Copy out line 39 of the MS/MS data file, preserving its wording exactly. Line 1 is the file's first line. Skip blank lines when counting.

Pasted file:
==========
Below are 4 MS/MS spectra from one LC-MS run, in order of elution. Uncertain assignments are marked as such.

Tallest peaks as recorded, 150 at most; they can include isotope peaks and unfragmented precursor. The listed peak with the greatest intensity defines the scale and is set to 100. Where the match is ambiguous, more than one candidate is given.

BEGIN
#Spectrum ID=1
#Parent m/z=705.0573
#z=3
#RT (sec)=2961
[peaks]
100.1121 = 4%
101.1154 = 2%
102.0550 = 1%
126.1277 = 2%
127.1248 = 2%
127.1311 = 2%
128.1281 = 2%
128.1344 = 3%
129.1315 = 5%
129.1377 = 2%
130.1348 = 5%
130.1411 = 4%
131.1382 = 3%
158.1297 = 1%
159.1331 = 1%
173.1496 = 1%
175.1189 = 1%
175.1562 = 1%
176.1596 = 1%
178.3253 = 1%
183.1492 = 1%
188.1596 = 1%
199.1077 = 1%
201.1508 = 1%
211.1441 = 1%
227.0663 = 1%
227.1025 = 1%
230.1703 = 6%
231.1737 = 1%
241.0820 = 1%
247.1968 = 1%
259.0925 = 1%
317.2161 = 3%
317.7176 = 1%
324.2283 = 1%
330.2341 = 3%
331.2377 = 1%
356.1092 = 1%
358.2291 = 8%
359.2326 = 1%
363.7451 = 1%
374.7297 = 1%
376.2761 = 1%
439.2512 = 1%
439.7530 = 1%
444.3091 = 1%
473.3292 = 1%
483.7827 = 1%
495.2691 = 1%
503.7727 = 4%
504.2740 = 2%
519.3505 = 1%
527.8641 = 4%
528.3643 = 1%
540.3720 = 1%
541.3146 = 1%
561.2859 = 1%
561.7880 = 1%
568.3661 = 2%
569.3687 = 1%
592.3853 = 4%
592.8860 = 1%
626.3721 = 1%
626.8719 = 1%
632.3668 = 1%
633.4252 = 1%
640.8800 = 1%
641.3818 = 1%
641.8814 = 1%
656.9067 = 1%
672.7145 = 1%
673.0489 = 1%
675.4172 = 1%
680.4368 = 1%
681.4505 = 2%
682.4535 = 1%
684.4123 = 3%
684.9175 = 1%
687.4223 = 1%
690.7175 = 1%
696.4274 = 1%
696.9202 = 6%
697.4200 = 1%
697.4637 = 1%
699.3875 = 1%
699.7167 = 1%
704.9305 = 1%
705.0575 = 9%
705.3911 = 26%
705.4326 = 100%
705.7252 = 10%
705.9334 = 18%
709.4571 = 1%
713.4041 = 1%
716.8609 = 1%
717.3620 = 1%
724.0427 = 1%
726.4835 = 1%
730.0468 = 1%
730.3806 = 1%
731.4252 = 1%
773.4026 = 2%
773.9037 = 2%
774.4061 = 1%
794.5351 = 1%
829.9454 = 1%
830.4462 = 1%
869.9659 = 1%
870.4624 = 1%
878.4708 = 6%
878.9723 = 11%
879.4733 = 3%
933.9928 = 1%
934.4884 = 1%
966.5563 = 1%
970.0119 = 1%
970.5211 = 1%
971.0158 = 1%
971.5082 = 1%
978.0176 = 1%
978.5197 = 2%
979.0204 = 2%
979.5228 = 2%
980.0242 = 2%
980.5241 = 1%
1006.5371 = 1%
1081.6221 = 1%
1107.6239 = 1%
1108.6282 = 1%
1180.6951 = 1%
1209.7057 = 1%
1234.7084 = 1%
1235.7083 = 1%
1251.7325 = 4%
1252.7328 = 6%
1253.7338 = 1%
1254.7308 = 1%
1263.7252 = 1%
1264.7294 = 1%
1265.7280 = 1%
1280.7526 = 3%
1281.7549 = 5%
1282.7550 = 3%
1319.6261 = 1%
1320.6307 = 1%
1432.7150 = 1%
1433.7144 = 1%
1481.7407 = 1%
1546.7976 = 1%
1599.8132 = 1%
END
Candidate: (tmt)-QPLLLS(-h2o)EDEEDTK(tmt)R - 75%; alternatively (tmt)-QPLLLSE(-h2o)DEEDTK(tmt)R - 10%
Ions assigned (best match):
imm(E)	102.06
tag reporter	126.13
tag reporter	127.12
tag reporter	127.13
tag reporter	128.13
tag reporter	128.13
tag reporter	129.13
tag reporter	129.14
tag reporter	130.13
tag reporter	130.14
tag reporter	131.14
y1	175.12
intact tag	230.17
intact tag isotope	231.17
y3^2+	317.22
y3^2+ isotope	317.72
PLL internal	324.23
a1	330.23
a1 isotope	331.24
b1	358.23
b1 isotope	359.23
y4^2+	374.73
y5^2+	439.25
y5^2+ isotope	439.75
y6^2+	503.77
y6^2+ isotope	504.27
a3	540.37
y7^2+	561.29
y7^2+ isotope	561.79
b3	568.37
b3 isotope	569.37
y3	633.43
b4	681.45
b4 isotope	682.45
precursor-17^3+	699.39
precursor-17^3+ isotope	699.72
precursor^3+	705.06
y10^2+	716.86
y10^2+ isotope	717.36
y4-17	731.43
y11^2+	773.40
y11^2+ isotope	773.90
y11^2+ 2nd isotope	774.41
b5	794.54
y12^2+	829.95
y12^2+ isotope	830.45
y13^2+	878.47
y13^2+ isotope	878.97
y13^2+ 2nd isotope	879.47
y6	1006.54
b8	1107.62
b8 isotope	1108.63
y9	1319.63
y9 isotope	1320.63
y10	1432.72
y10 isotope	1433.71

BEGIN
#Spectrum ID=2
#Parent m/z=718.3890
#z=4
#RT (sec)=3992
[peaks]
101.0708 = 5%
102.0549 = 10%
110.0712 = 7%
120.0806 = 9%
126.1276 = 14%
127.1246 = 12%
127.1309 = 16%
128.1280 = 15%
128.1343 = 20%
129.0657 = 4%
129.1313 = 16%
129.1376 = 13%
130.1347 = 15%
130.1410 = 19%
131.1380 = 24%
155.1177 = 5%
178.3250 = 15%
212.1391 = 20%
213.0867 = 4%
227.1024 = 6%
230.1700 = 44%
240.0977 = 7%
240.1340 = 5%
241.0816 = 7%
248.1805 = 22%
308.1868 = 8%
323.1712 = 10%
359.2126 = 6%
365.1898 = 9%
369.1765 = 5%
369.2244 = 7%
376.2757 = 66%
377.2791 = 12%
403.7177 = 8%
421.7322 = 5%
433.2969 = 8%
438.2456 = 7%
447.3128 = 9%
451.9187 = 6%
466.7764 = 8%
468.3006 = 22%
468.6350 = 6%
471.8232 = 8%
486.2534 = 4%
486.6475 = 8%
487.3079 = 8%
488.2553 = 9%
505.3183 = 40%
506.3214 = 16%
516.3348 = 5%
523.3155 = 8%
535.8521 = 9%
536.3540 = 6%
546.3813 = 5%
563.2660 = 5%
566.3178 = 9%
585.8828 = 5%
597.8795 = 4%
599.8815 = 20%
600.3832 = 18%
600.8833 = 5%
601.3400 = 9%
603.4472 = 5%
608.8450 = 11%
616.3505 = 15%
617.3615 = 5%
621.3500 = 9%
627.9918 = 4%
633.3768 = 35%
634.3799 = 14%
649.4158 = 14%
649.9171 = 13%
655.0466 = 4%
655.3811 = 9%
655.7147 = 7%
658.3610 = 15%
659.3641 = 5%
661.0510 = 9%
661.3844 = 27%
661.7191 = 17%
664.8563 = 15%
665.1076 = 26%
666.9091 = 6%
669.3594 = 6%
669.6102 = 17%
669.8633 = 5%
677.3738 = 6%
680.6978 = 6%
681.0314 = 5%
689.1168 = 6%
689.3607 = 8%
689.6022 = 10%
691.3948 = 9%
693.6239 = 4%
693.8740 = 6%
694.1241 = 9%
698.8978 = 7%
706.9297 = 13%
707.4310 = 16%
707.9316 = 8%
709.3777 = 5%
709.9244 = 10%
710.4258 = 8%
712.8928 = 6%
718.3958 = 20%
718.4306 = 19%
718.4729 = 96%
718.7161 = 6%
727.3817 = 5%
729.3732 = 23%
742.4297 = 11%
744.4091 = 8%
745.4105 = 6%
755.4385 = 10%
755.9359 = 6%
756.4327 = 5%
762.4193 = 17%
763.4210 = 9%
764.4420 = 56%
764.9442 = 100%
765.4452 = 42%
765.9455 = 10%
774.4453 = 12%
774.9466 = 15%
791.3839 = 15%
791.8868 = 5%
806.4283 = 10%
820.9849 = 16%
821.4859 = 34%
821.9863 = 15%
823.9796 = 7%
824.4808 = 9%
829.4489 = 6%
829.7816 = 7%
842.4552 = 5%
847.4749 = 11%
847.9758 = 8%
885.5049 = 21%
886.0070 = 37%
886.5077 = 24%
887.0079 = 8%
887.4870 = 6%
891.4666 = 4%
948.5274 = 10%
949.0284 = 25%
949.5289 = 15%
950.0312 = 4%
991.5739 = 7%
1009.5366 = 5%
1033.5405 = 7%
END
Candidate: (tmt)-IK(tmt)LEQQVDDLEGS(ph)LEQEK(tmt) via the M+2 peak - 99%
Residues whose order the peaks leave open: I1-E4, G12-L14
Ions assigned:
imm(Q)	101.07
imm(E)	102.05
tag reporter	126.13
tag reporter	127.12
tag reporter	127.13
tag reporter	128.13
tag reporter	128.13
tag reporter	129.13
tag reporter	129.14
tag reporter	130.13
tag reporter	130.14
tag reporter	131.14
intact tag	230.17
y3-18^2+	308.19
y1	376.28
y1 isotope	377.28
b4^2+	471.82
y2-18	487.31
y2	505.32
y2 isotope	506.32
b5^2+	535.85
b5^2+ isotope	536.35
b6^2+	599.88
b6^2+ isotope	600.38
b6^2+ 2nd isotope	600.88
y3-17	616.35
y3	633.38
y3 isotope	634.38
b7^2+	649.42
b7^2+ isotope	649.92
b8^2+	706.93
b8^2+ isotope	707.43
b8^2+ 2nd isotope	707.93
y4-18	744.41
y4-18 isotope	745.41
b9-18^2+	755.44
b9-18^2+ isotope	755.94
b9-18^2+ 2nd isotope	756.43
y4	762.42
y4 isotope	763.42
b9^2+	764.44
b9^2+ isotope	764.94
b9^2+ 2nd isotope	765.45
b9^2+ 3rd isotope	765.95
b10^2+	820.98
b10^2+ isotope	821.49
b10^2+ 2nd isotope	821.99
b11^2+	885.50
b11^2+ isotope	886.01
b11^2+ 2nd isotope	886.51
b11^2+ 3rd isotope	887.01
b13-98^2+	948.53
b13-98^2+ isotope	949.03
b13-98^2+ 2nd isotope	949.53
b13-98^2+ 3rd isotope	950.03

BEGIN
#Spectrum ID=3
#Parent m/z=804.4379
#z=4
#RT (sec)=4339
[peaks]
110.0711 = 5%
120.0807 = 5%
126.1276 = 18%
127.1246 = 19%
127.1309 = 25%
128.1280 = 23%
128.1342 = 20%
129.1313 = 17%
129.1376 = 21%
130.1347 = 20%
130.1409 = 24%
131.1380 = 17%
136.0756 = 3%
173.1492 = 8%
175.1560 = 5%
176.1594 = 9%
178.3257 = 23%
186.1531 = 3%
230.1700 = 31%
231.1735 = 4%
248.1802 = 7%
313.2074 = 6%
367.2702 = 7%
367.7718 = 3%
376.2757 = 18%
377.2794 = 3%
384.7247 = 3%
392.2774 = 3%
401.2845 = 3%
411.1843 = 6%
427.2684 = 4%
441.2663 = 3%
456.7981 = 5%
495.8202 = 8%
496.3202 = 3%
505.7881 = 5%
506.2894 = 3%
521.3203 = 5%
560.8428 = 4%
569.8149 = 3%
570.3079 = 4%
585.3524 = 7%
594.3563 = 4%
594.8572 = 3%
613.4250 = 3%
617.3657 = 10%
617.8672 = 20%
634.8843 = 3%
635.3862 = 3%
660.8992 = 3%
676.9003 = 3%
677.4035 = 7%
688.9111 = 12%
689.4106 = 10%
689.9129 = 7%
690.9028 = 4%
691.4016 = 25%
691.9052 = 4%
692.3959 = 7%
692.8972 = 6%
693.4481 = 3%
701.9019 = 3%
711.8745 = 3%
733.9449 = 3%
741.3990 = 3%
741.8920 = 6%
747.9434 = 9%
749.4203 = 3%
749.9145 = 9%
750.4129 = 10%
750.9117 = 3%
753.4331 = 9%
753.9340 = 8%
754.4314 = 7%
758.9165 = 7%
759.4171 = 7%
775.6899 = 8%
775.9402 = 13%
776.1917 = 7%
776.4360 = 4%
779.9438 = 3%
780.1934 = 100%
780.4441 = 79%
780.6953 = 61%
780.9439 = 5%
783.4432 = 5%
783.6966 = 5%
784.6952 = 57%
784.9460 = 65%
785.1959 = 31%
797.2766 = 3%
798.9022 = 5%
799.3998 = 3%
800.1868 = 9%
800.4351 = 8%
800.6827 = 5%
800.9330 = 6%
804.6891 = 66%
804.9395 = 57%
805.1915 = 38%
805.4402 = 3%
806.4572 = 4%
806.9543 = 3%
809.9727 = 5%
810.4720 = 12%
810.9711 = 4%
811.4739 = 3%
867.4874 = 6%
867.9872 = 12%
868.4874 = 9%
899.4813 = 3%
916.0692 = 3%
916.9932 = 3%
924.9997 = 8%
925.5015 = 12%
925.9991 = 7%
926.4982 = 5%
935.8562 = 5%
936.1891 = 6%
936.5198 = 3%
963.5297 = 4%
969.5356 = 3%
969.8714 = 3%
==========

247.1968 = 1%